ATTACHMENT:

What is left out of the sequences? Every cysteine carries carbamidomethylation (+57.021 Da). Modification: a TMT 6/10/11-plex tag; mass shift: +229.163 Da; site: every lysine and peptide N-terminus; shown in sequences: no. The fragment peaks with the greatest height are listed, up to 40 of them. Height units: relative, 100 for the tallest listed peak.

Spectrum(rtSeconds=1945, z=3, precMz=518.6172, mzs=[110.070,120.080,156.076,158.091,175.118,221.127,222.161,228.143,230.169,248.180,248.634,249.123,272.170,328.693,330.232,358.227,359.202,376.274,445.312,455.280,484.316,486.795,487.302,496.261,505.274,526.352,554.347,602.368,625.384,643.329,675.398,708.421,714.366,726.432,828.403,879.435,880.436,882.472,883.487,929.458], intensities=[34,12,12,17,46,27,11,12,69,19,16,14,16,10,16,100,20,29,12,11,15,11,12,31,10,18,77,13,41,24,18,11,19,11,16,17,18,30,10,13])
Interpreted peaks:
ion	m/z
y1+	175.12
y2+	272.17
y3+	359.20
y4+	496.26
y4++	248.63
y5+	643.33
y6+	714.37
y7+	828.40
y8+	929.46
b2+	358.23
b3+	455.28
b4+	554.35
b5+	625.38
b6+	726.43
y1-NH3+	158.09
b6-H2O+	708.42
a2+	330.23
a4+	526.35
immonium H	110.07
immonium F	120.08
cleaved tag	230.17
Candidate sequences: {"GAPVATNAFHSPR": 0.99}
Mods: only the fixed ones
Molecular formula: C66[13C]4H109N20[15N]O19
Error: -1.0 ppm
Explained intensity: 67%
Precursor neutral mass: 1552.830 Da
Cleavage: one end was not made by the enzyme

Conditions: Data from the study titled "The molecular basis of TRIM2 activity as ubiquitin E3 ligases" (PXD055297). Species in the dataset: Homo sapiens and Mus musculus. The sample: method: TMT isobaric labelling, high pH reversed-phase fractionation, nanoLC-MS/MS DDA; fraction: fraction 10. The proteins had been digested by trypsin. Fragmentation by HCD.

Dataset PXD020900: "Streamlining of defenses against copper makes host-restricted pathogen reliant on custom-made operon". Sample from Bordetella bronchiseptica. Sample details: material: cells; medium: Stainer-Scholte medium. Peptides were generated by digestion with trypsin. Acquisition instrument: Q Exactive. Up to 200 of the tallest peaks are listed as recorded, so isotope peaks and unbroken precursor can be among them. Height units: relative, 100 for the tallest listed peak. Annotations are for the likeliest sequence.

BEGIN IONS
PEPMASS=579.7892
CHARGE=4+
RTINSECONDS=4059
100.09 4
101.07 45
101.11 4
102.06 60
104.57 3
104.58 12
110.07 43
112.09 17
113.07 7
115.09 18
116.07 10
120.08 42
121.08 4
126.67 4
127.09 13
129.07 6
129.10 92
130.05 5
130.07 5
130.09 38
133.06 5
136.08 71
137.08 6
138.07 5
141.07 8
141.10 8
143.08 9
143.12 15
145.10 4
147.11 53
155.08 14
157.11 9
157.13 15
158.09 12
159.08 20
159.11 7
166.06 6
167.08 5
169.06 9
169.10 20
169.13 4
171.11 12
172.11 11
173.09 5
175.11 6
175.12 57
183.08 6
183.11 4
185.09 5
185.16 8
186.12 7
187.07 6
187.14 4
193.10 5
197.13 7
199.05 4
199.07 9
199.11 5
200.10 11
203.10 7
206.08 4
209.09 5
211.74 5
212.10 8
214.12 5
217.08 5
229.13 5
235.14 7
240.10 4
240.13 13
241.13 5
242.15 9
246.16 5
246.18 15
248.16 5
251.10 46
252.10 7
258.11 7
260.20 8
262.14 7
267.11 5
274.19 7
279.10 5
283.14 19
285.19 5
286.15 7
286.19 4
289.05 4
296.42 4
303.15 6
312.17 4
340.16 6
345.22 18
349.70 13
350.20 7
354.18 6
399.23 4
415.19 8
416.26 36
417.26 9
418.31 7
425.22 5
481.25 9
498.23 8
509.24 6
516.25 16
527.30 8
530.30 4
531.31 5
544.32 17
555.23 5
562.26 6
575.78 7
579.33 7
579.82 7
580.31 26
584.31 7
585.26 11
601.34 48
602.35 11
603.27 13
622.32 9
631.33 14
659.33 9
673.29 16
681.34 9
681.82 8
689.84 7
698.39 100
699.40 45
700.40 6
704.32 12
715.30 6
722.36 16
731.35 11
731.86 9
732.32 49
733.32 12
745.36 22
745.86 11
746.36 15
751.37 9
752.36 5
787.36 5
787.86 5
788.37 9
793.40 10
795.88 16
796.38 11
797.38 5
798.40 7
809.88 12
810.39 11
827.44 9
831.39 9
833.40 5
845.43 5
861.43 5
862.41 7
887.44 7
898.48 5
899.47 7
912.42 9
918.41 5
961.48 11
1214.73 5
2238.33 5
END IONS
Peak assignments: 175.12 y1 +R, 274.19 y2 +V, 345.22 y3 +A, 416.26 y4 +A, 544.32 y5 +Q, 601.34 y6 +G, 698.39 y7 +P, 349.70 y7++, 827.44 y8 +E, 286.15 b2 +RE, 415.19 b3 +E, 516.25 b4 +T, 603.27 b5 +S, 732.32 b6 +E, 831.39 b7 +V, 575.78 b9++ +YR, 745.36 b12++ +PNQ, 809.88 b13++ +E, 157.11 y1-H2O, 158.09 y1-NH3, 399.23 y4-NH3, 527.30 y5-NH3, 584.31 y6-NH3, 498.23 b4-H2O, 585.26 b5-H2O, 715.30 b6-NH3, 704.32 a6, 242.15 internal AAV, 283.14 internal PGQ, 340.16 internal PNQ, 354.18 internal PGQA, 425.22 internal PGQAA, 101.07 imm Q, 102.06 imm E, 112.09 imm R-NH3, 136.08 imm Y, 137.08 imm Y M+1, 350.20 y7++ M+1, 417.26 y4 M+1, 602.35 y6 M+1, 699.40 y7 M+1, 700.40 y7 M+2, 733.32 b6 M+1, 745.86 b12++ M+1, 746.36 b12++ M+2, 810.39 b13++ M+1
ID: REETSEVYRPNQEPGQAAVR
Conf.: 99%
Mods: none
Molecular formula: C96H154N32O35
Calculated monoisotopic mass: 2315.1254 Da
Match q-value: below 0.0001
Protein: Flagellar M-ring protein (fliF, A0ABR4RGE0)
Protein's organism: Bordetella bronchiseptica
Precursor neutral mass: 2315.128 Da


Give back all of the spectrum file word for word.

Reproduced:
What is left out of the sequences? Every cysteine carries carbamidomethylation (+57.021 Da). Modification: a TMT 6/10/11-plex tag; mass shift: +229.163 Da; site: every lysine and peptide N-terminus; shown in sequences: no. The fragment peaks with the greatest height are listed, up to 40 of them. Height units: relative, 100 for the tallest listed peak.

Spectrum(rtSeconds=1945, z=3, precMz=518.6172, mzs=[110.070,120.080,156.076,158.091,175.118,221.127,222.161,228.143,230.169,248.180,248.634,249.123,272.170,328.693,330.232,358.227,359.202,376.274,445.312,455.280,484.316,486.795,487.302,496.261,505.274,526.352,554.347,602.368,625.384,643.329,675.398,708.421,714.366,726.432,828.403,879.435,880.436,882.472,883.487,929.458], intensities=[34,12,12,17,46,27,11,12,69,19,16,14,16,10,16,100,20,29,12,11,15,11,12,31,10,18,77,13,41,24,18,11,19,11,16,17,18,30,10,13])
Interpreted peaks:
ion	m/z
y1+	175.12
y2+	272.17
y3+	359.20
y4+	496.26
y4++	248.63
y5+	643.33
y6+	714.37
y7+	828.40
y8+	929.46
b2+	358.23
b3+	455.28
b4+	554.35
b5+	625.38
b6+	726.43
y1-NH3+	158.09
b6-H2O+	708.42
a2+	330.23
a4+	526.35
immonium H	110.07
immonium F	120.08
cleaved tag	230.17
Candidate sequences: {"GAPVATNAFHSPR": 0.99}
Mods: only the fixed ones
Molecular formula: C66[13C]4H109N20[15N]O19
Error: -1.0 ppm
Explained intensity: 67%
Precursor neutral mass: 1552.830 Da
Cleavage: one end was not made by the enzyme

Conditions: Data from the study titled "The molecular basis of TRIM2 activity as ubiquitin E3 ligases" (PXD055297). Species in the dataset: Homo sapiens and Mus musculus. The sample: method: TMT isobaric labelling, high pH reversed-phase fractionation, nanoLC-MS/MS DDA; fraction: fraction 10. The proteins had been digested by trypsin. Fragmentation by HCD.

Dataset PXD020900: "Streamlining of defenses against copper makes host-restricted pathogen reliant on custom-made operon". Sample from Bordetella bronchiseptica. Sample details: material: cells; medium: Stainer-Scholte medium. Peptides were generated by digestion with trypsin. Acquisition instrument: Q Exactive. Up to 200 of the tallest peaks are listed as recorded, so isotope peaks and unbroken precursor can be among them. Height units: relative, 100 for the tallest listed peak. Annotations are for the likeliest sequence.

BEGIN IONS
PEPMASS=579.7892
CHARGE=4+
RTINSECONDS=4059
100.09 4
101.07 45
101.11 4
102.06 60
104.57 3
104.58 12
110.07 43
112.09 17
113.07 7
115.09 18
116.07 10
120.08 42
121.08 4
126.67 4
127.09 13
129.07 6
129.10 92
130.05 5
130.07 5
130.09 38
133.06 5
136.08 71
137.08 6
138.07 5
141.07 8
141.10 8
143.08 9
143.12 15
145.10 4
147.11 53
155.08 14
157.11 9
157.13 15
158.09 12
159.08 20
159.11 7
166.06 6
167.08 5
169.06 9
169.10 20
169.13 4
171.11 12
172.11 11
173.09 5
175.11 6
175.12 57
183.08 6
183.11 4
185.09 5
185.16 8
186.12 7
187.07 6
187.14 4
193.10 5
197.13 7
199.05 4
199.07 9
199.11 5
200.10 11
203.10 7
206.08 4
209.09 5
211.74 5
212.10 8
214.12 5
217.08 5
229.13 5
235.14 7
240.10 4
240.13 13
241.13 5
242.15 9
246.16 5
246.18 15
248.16 5
251.10 46
252.10 7
258.11 7
260.20 8
262.14 7
267.11 5
274.19 7
279.10 5
283.14 19
285.19 5
286.15 7
286.19 4
289.05 4
296.42 4
303.15 6
312.17 4
340.16 6
345.22 18
349.70 13
350.20 7
354.18 6
399.23 4
415.19 8
416.26 36
417.26 9
418.31 7
425.22 5
481.25 9
498.23 8
509.24 6
516.25 16
527.30 8
530.30 4
531.31 5
544.32 17
555.23 5
562.26 6
575.78 7
579.33 7
579.82 7
580.31 26
584.31 7
585.26 11
601.34 48
602.35 11
603.27 13
622.32 9
631.33 14
659.33 9
673.29 16
681.34 9
681.82 8
689.84 7
698.39 100
699.40 45
700.40 6
704.32 12
715.30 6
722.36 16
731.35 11
731.86 9
732.32 49
733.32 12
745.36 22
745.86 11
746.36 15
751.37 9
752.36 5
787.36 5
787.86 5
788.37 9
793.40 10
795.88 16
796.38 11
797.38 5
798.40 7
809.88 12
810.39 11
827.44 9
831.39 9
833.40 5
845.43 5
861.43 5
862.41 7
887.44 7
898.48 5
899.47 7
912.42 9
918.41 5
961.48 11
1214.73 5
2238.33 5
END IONS
Peak assignments: 175.12 y1 +R, 274.19 y2 +V, 345.22 y3 +A, 416.26 y4 +A, 544.32 y5 +Q, 601.34 y6 +G, 698.39 y7 +P, 349.70 y7++, 827.44 y8 +E, 286.15 b2 +RE, 415.19 b3 +E, 516.25 b4 +T, 603.27 b5 +S, 732.32 b6 +E, 831.39 b7 +V, 575.78 b9++ +YR, 745.36 b12++ +PNQ, 809.88 b13++ +E, 157.11 y1-H2O, 158.09 y1-NH3, 399.23 y4-NH3, 527.30 y5-NH3, 584.31 y6-NH3, 498.23 b4-H2O, 585.26 b5-H2O, 715.30 b6-NH3, 704.32 a6, 242.15 internal AAV, 283.14 internal PGQ, 340.16 internal PNQ, 354.18 internal PGQA, 425.22 internal PGQAA, 101.07 imm Q, 102.06 imm E, 112.09 imm R-NH3, 136.08 imm Y, 137.08 imm Y M+1, 350.20 y7++ M+1, 417.26 y4 M+1, 602.35 y6 M+1, 699.40 y7 M+1, 700.40 y7 M+2, 733.32 b6 M+1, 745.86 b12++ M+1, 746.36 b12++ M+2, 810.39 b13++ M+1
ID: REETSEVYRPNQEPGQAAVR
Conf.: 99%
Mods: none
Molecular formula: C96H154N32O35
Calculated monoisotopic mass: 2315.1254 Da
Match q-value: below 0.0001
Protein: Flagellar M-ring protein (fliF, A0ABR4RGE0)
Protein's organism: Bordetella bronchiseptica
Precursor neutral mass: 2315.128 Da